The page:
The Commonwealth has launched three initiatives to boost intra-Commonwealth trade and investment. On the margins of the 21st Commonwealth Games in Gold Coast, Australia, it formed the Intra-Commonwealth Small and Medium-sized Enterprises Association (ICSA) and the Commonwealth Alliance for Young Entrepreneurs (CAYE) in Asia-Pacific, as well as unveiling a trade portal to help businesses.
“The launch of these Associations is taking place at an auspicious time in the face of profound changes to the global trade landscape where the world economy continues to experience an unprecedented slowdown and new challenges are confronting small and medium sized enterprises (SMEs) and the traditional way of doing business,” said Commonwealth Secretary-General Patricia Scotland, as she opened the event.
“This slowdown unfolds at a time when international trade is intended to play a central role in achieving the UN’s Sustainable Development Goals and is likely to effect the trade-related targets if countries do not find new ways of doing business and improving the market opportunities for MSMEs and young people, who are the triggers for economic growth in our countries.”
Business leaders from Asia and the Pacific attended the launch and heard how strengthened intra-Commonwealth trade and investment cooperation had the potential to help sustain the recovery in global trade growth.
The chief executive officer for Samoa’s Chamber of Trade and Industry, Hobart Va’ai said, “This new development is huge potential in our part of the world. In the Pacific region SMEs make up the bulk of our economy, we’re constantly trying to find ways to develop them, give them capacity, because in the long run it will be beneficial for our economies.”
Thirty-one of the 53 Commonwealth nations are small states and delegates to the launch reminded the audience about the importance of building networks to create opportunities.
“A lot of it is around technical assistance and shared learning,” said Alisi Tuqa, acting CEO of Pacific Island Private Sector Organisation (PIPSO). “Having spoken to people, our challenges are similar. Access to finance for SMEs in the Pacific is a challenge, for example. Because our sectors are predominantly around agriculture, fisheries and tourism, which are seen as very high risk, more so now than ever before because of climate change and disaster risk management, a lot of the financial institutions find it quite difficult to provide support. Also, the SMEs don’t have the capacity to put together simple documents, business plans for banks for example, so we’re hoping through shared networking with others who have faced these challenges, we can overcome them through shared learning.”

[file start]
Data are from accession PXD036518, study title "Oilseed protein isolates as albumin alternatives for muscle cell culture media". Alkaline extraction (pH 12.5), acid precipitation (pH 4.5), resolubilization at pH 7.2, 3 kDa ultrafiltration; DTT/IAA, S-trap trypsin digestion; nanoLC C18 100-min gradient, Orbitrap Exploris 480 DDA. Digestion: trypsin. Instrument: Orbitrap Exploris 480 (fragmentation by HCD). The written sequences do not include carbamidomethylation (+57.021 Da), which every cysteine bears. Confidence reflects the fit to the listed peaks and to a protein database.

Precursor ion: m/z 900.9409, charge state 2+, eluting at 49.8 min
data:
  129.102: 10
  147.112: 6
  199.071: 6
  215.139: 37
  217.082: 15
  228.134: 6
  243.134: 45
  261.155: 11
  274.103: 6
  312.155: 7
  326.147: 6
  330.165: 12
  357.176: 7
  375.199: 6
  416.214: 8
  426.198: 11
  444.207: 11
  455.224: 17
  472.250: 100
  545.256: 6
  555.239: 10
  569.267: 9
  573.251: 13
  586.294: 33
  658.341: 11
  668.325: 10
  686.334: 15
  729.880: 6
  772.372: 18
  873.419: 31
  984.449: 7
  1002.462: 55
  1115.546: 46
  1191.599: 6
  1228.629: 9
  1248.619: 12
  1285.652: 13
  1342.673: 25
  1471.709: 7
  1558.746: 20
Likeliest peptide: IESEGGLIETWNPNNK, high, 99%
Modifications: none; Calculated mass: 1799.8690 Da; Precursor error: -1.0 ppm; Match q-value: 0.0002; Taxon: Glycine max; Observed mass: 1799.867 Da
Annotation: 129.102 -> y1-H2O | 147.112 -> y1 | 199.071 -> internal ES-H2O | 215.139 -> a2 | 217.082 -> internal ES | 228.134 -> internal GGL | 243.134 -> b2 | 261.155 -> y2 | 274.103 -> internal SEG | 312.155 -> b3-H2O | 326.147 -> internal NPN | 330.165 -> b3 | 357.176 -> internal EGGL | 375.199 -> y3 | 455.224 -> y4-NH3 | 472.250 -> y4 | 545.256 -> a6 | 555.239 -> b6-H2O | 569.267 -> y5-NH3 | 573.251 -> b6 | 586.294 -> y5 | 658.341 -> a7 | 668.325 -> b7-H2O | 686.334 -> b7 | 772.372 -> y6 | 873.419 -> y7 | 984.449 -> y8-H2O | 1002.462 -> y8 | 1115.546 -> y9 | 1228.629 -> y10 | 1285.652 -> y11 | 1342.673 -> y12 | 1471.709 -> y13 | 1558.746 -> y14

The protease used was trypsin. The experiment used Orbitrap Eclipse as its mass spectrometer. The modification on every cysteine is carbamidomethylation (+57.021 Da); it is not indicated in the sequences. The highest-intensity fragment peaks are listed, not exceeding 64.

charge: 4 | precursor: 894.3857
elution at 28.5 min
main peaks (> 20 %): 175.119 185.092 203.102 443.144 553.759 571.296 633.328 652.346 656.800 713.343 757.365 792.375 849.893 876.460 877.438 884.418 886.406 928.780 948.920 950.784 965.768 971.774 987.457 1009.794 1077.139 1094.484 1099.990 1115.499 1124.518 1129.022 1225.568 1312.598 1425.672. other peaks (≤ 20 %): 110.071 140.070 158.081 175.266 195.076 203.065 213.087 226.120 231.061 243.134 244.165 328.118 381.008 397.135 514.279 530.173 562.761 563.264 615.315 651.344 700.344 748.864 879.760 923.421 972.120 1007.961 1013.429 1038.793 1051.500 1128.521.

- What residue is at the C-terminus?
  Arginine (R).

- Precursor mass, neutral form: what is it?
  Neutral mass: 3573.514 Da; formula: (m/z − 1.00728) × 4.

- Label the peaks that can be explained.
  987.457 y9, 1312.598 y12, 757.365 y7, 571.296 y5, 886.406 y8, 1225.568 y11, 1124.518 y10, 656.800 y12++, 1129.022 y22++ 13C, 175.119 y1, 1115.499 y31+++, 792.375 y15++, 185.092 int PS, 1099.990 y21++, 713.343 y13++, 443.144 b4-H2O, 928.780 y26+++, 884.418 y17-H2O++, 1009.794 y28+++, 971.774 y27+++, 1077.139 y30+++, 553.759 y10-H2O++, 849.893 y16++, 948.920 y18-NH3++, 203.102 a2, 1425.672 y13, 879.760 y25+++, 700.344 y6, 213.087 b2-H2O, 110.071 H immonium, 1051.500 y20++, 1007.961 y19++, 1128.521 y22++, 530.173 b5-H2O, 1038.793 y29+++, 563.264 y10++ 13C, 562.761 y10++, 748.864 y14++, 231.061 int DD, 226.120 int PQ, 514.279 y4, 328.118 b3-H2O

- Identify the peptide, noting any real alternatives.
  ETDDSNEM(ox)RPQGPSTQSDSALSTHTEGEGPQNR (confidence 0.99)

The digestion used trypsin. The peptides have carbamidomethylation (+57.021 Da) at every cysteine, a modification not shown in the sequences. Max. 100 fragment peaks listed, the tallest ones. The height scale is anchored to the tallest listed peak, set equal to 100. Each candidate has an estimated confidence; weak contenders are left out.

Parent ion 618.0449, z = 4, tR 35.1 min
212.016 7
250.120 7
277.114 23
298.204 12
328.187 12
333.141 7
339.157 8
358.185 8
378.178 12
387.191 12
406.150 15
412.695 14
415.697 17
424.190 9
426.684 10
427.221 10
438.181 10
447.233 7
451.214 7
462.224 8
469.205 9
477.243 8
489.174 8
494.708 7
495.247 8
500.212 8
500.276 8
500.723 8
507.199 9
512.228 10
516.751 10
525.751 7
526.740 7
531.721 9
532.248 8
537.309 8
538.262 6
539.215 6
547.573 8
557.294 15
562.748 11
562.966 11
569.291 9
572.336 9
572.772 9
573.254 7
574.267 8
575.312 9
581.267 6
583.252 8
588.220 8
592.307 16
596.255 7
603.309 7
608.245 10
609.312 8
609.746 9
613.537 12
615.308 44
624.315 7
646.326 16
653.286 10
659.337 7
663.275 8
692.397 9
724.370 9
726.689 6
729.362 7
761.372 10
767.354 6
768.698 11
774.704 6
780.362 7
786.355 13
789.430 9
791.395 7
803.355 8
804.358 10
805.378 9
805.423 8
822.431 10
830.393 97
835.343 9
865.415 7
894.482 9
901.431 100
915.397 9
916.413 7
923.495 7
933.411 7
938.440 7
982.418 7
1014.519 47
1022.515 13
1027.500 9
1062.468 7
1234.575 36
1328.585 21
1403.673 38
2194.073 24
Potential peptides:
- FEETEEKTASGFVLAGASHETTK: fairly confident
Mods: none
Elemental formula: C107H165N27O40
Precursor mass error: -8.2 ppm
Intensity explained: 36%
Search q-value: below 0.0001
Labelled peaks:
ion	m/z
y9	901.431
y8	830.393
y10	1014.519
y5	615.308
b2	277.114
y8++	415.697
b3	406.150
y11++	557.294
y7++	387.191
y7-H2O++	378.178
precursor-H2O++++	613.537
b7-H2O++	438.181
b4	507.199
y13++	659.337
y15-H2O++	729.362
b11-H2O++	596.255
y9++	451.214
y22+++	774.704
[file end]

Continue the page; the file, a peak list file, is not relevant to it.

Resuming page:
Professor Mwinyikione Mwinyihija is the executive director of Africa Leather and Leather Products Institute. His organisation’s mandate is to follow up on the trade deal struck by 44 African Union members in Kigali, Rwanda, known as the African Continental Free Trade Area (AfCFTA) He told the audience that Secretary-General Scotland and the Secretariat showed what it meant to be part of the Commonwealth family and praised them for ‘a job well done’.
“We have 300,000 new emerging youth. These people did not have a platform for innovation and the Commonwealth has come out strongly to support us to develop a regional design studio where this youth could come in and develop their products, so they could go into the global markets. What it means is that now Africa is preparing itself to become productive and competitive at the same time.”
The event provided opportunities for entrepreneurs to network face-to-face, rather than virtually, so they could form human relationships and discuss potential trade at a later date. Delegates heard that 60 per cent of the 2.4 billion people in the Commonwealth were under 30 and the youth was the future of trade. Walking around the room, you could overhear conversations of offers to mentor and requests for mentoring, especially among young entrepreneurs.
The director of the Federation of the Bangladesh Chambers of Commerce and Industry and ICSA board member, Shafquat Haider, demonstrated the new portal to help SMEs. He said, “This event is about bringing people together and learning from one another. We know that in the major part of the world 80 to 90 per cent are SMEs. To get them connected the biggest and best way is through information technology because it crosses all barriers and has no geographical boundaries, so this portal is the way to go.”
The audience heard that the launch event was the perfect platform to build relationships which would deliver dividends for people and economies across the Commonwealth.
“There’s mutual benefit that will come from it, said Cameron Dick, minister for State Development, Manufacturing and Planning in Queensland. “We are a trading nation. Australia has always been an outward looking, and trading with the world has been so important for us. Starting the links that will build for the future is so important for our nation. We want to say, Queensland as a state and as a nation, we’re open for business, we’re open for investment and we’re open for those business ideas and the entrepreneurial spirit to help our state grow and hopefully benefit other countries as well.”